Can you imagine a history of Europe without mention of Napoleon? Well, the learned editors of the highly esteemed New Oxford Textbook of Psychiatry have done something similar in the second edition (2009) compared with the first edition (2000).
In the Preface, from which I quoted in a previous post, it says ‘textbooks are still needed to provide the comprehensive account of established knowledge’. Indeed.
But right here we have a difficulty. To talk of ‘established knowledge’ in relation to psychiatry is an assumption bordering on hubris. Psychiatry essentially involves the mind observing itself, so how is one to decide what is established knowledge and what isn’t? Even in physics, for example when considering Newton’s laws of motion or the periodic table of the elements, such knowledge is only established until disproved by later developments. In fact, throughout the Textbook a much more modest approach is evident in the various sections where the provisional and speculative nature of many psychiatric diagnoses and treatments and their theoretical underpinnings are acknowledged.
In the current edition there is a whole section on Sigmund Freud, but while there was a chapter by Anthony Storr on the famous Swiss psychiatrist, C G Jung, in the first edition, there is barely a word about him in the second, and he does not appear in the index.
I wrote to each of the four editors of the Textbook about this surprising omission and received replies from two of them. One said: ‘We thought long and hard about Jung: Anthony Storr’s chapter in the first edition was excellent but he died before we prepared the second. We therefore took – and followed – expert advice.’ Of course he wouldn’t tell me who these experts were nor their reasons for advising that Jung be excluded.
Anthony Storr died in 2001, so there should have been plenty of time to find someone else to write a new chapter on Jung if that was what they wanted to do. For one, there is Dr Anthony Stevens, an eminent psychiatrist who has written extensively on Jung. Or they could have simply reprinted Storr’s chapter – after all, the chapter on Freud is reproduced virtually unaltered.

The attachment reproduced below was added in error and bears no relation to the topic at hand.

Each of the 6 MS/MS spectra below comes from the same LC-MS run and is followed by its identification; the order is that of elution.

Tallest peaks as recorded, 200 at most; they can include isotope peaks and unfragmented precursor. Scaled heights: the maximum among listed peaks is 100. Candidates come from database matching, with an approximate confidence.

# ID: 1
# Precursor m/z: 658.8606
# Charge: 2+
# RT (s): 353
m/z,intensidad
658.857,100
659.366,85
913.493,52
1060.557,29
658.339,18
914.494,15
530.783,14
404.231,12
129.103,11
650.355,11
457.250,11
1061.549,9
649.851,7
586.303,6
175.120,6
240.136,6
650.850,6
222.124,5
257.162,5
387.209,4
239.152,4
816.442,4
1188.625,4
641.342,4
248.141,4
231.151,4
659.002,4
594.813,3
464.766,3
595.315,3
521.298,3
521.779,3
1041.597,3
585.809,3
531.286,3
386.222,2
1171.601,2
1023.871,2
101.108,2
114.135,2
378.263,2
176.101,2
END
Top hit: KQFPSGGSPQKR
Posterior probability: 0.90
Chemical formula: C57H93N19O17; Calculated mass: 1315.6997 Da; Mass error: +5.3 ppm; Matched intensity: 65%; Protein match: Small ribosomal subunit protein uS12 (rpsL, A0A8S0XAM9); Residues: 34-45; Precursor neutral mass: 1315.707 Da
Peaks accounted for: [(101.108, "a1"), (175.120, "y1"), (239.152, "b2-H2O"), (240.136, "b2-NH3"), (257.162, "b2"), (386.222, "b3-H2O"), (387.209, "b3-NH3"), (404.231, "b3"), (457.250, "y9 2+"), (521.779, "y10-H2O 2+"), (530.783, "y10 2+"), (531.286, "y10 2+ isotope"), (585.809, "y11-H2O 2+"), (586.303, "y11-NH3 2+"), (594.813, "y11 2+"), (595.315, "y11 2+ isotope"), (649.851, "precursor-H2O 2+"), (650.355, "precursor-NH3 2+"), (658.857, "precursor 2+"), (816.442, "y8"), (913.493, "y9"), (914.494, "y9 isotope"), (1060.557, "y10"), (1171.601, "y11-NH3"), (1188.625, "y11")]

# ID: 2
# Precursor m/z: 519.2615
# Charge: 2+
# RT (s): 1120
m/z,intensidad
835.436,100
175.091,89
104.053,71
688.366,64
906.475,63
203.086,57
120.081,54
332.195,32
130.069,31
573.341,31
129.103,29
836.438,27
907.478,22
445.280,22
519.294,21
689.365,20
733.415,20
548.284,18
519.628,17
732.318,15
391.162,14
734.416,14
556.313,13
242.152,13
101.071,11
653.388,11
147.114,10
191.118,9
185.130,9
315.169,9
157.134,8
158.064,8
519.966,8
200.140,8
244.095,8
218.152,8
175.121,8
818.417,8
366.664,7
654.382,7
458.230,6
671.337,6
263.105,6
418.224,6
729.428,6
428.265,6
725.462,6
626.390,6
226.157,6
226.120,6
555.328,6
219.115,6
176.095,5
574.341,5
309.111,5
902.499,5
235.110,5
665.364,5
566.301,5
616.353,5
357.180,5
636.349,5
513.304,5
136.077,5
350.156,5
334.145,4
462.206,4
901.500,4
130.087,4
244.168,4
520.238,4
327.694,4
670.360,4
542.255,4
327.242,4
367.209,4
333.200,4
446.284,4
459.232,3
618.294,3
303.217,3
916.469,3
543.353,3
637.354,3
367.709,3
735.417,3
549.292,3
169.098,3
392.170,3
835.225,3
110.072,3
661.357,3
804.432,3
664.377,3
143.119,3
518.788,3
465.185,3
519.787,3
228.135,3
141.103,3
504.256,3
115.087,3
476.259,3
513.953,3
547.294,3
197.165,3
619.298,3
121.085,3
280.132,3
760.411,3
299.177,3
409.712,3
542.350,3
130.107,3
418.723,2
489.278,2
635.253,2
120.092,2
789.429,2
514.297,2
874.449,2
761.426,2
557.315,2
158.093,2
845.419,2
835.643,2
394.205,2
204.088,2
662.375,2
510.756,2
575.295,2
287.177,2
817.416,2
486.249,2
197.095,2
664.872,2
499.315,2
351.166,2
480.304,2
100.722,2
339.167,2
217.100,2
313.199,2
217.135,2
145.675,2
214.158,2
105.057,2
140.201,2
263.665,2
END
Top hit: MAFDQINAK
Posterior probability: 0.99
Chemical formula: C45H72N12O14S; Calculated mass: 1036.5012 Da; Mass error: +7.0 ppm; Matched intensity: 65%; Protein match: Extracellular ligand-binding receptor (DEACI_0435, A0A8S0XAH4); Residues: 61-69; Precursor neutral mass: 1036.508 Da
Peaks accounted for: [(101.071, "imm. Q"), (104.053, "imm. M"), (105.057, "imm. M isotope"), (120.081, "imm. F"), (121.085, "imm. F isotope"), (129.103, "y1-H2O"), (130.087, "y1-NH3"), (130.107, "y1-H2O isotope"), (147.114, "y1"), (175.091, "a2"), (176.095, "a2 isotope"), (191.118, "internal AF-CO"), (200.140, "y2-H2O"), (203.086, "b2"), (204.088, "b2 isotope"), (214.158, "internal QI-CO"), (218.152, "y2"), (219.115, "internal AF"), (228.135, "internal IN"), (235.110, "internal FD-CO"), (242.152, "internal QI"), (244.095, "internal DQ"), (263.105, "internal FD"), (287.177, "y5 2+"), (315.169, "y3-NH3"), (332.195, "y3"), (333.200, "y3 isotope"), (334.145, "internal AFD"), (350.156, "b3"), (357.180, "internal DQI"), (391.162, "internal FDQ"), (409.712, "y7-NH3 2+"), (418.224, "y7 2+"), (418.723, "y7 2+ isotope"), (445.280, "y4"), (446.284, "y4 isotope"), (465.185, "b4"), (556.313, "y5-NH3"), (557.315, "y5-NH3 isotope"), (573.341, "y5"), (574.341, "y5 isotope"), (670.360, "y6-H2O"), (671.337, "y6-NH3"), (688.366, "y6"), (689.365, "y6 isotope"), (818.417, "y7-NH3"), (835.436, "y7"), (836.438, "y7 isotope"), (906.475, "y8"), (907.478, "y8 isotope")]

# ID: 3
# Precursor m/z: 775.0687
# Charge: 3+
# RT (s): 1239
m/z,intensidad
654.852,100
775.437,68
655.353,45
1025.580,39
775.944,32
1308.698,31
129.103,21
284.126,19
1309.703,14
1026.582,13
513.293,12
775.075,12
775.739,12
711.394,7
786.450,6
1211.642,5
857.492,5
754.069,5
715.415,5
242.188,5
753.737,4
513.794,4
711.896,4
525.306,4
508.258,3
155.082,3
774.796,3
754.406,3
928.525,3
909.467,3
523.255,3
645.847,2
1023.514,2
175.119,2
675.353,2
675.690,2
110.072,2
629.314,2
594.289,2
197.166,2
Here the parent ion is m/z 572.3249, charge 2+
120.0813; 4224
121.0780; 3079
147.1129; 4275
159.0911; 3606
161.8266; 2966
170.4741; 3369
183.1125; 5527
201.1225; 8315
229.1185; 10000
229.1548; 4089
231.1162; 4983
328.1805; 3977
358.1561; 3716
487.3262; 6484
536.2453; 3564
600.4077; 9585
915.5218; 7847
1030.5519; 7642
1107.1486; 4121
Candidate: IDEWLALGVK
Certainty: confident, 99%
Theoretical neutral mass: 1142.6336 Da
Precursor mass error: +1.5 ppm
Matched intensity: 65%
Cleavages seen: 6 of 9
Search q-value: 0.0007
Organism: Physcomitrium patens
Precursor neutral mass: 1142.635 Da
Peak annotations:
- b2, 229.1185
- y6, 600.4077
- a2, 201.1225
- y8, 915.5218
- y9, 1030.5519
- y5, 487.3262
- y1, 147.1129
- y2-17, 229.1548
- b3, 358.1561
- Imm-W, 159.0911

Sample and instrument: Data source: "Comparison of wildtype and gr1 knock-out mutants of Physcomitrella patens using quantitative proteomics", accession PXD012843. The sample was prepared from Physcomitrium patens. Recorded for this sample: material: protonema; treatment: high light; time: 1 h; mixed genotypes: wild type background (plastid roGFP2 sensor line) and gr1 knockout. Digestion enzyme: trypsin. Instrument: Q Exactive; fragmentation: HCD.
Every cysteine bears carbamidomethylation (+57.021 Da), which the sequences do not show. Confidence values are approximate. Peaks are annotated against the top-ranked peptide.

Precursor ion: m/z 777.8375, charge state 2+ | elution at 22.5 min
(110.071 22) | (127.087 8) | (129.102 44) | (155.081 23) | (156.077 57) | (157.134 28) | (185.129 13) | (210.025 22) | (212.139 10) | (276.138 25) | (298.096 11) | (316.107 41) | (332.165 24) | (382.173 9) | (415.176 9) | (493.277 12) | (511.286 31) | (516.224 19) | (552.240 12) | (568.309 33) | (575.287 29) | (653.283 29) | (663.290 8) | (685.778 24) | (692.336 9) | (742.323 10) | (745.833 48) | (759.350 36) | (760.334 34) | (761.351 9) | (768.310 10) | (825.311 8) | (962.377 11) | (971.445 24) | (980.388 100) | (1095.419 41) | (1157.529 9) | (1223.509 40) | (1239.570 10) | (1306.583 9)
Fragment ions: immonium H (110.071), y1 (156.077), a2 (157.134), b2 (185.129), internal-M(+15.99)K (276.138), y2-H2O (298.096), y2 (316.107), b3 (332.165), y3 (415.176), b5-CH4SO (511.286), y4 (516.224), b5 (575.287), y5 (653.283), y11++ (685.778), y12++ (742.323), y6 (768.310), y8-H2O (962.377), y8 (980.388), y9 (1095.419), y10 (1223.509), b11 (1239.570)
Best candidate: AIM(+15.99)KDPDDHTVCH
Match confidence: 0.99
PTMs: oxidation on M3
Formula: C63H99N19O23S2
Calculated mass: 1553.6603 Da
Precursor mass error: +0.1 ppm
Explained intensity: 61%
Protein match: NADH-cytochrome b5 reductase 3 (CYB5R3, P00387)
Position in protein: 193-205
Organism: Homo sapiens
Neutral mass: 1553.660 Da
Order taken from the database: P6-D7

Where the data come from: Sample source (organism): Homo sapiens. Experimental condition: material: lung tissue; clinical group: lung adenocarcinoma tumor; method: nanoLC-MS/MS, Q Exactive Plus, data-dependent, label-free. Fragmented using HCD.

I also wrote to the publisher, Oxford University Press, and was told they wanted to keep the book to a reasonable size. Since the new edition is 110 pages shorter than the old (2021 v 2131 pages), I found this unconvincing.
Why then, when Freud and others in the psychoanalytical movement are mentioned, with Freud rightly having a chapter to himself, is Jung all but expunged? (Jung is mentioned twice, but only very briefly in footnotes.) Even if the editors disagreed with Jung, why didn’t they say so in a section offering a critical assessment of his work?
The contribution of Freud to psychoanalysis can hardly be over-estimated, but Jung built upon Freud’s theories and developed them much further. The two men met in 1907 and until 1912 enjoyed a close and fruitful relationship. Jung was nineteen years younger than Freud who at first looked to him as his heir. But Jung’s independent spirit and need to stick to his own path led to their inevitable falling out – a breach which took a heavy toll on both of them. The main reason for this was that Jung could not accept Freud’s theories that the unconscious is merely the repository of repressed and forgotten memories, and that the sex drive is at the root of virtually all human motivation. Jung’s concepts, based on empirical data, of the collective unconscious and the archetypes are two of his main contributions to psychiatry, and the idea of the psychological types called introversion and extraversion (note the spelling) derive from his work.
An example of the importance of Jung today can be seen in the congress of the International Association for Analytical Psychology, held in Kyoto in 2016, where I was one of nearly seven hundred participants from all over the world.
I am, therefore, left to speculate as to the reasons for this glaring omission from the Textbook, and can only conclude it is because Jung was perceived as not being ‘scientific’ enough. This criticism he often had to deal with in his lifetime, especially, as he ruefully observed, when it was made by people who had not read his books, let alone understood them.
Jung was at pains to emphasize that he was an empiricist, not a metaphysician; he dealt with observable facts. For example, if someone believed in God, that was a psychological fact; whether God actually exists he was not in a position to say. Jung was even accused of being a mystic, but it will be obvious to anyone who takes the trouble to study his works that he was nothing of the kind.
Jung said: ‘People sometimes call me a religious leader. I am not that. I have no message, no mission; I attempt only to understand.’
Text © Gabriel Symonds